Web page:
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A prognostic survival model incorporating patient-reported outcomes for transplant-ineligible patients with multiple myeloma


Developing prognostic tools specifically for patients themselves represents an important step in empowering patients to engage in shared decision-making. Incorporating patient-reported outcomes may improve the accuracy of these prognostic tools. We conducted a retrospective population-based study of transplant-ineligible (TIE) patients with multiple myeloma (MM) diagnosed between January 2007 and December 2018. A multivariable Cox regression model was developed to predict the risk of death within 1-year period from the index date. We identified 2356 patients with TIE MM. The following factors were associated with an increased risk of death within 1 year: age > 80 (HR 1.11), history of heart failure (HR 1.52), “CRAB” at diagnosis (HR 1.61), distance to cancer center (HR 1.25), prior radiation (HR 1.48), no proteosome inhibitor/immunomodulatory therapy usage (HR 1.36), recent emergency department (HR 1.55) or hospitalization (HR 2.13), poor performance status (ECOG 3-4 HR 1.76), and increasing number of severe symptoms (HR 1.56). Model discrimination was high with C-statistic of 0.74, and calibration was very good. To our knowledge, this represents one of the first prognostic models developed in MM incorporating patient-reported outcomes. This survival prognostic tool may improve communication regarding prognosis and shared decision-making among older adults with MM and their health care providers.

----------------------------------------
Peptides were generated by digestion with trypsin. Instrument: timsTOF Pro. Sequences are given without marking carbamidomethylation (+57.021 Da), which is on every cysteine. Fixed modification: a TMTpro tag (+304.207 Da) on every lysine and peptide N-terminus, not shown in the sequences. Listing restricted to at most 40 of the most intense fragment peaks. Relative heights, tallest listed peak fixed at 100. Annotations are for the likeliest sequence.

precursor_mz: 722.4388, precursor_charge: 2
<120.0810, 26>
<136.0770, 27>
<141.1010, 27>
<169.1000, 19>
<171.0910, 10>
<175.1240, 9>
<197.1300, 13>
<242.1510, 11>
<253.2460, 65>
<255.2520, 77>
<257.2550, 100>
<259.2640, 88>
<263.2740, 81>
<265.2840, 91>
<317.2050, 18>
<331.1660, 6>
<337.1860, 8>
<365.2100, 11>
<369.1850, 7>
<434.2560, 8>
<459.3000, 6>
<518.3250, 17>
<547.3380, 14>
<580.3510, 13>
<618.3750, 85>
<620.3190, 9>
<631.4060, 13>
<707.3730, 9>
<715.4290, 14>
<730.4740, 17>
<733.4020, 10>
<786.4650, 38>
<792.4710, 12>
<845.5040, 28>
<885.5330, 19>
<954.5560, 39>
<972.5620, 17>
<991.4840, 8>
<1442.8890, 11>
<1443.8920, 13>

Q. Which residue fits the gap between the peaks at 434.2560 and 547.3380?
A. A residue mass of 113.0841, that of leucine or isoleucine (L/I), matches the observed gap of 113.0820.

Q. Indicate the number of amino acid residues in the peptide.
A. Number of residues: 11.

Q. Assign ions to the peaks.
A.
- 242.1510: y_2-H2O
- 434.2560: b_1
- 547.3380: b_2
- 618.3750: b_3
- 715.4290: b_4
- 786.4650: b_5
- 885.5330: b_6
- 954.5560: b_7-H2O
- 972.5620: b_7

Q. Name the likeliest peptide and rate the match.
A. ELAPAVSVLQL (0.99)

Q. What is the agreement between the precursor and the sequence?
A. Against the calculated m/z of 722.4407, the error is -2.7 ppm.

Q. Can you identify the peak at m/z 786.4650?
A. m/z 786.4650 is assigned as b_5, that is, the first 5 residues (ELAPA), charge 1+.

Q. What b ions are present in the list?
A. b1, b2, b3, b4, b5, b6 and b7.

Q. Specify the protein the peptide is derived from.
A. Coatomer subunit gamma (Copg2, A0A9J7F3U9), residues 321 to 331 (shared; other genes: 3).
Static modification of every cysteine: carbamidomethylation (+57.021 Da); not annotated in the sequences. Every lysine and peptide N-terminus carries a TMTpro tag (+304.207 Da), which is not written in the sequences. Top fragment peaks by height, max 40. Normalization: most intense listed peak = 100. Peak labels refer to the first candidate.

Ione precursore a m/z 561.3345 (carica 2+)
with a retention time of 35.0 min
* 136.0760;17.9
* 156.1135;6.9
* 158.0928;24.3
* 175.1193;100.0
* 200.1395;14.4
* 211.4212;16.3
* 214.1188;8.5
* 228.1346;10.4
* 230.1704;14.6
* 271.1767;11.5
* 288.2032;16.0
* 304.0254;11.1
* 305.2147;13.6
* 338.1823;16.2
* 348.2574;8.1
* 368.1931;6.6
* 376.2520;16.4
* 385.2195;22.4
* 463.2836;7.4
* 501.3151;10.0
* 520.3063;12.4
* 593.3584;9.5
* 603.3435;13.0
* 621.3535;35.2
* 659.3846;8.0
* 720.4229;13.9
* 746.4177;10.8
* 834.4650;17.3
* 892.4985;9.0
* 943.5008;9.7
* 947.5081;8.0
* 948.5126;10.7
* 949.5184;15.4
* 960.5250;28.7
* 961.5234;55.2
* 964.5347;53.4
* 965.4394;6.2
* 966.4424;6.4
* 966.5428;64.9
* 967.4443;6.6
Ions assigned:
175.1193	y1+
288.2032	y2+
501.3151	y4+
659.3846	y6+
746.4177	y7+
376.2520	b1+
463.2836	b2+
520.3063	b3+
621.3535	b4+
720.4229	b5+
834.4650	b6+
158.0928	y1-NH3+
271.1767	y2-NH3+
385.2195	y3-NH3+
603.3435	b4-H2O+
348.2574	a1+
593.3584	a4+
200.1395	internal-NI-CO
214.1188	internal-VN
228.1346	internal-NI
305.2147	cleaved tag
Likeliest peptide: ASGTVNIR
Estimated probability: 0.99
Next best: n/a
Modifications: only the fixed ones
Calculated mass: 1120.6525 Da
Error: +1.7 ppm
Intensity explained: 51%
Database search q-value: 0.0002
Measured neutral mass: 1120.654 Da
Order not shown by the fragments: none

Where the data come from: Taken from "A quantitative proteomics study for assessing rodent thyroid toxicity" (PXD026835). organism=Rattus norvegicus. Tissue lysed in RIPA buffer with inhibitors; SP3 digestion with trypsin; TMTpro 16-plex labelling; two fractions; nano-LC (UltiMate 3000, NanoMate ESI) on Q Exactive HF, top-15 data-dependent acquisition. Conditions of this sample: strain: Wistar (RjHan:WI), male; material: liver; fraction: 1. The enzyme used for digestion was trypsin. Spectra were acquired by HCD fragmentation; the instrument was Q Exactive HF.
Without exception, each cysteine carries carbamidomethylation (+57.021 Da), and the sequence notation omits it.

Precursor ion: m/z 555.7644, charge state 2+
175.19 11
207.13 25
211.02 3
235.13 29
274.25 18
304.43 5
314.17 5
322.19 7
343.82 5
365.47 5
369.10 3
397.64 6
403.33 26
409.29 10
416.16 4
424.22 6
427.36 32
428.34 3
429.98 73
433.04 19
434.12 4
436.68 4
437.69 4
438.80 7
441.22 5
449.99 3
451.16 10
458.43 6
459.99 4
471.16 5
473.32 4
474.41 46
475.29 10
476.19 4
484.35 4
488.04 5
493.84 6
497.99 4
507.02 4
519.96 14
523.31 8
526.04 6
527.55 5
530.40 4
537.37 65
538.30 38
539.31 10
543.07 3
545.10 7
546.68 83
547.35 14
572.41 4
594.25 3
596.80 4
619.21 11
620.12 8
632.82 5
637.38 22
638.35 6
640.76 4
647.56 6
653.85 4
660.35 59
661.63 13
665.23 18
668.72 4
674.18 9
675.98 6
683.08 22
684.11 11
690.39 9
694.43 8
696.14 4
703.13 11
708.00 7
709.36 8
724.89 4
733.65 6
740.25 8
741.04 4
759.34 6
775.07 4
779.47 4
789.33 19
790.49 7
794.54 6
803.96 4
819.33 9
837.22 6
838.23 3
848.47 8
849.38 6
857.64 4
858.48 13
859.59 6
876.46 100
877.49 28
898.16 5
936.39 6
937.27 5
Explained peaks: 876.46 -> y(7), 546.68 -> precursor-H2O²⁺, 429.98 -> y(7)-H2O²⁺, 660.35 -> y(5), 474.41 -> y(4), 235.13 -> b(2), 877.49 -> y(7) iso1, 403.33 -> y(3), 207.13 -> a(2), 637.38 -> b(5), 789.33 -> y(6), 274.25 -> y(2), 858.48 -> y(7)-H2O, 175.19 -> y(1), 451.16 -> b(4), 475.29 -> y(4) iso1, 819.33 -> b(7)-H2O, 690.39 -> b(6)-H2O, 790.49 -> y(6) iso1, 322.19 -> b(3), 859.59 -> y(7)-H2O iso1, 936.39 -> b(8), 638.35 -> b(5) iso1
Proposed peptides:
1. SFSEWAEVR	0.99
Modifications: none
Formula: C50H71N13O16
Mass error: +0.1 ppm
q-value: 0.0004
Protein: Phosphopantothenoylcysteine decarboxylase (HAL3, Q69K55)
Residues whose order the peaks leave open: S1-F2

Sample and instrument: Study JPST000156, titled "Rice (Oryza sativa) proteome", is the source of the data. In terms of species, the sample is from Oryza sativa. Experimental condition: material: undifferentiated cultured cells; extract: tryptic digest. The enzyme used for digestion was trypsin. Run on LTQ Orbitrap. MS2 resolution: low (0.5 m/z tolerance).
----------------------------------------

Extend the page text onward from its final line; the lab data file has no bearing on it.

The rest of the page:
Mian H, Seow H, Balitsky AK, Cheung MC, Gayowsky A, Tay J, Wildes TM, McCurdy A, Visram A, Sandhu I, Sutradhar R. Oncologist. 2024; Apr 18 [Epub ahead of print].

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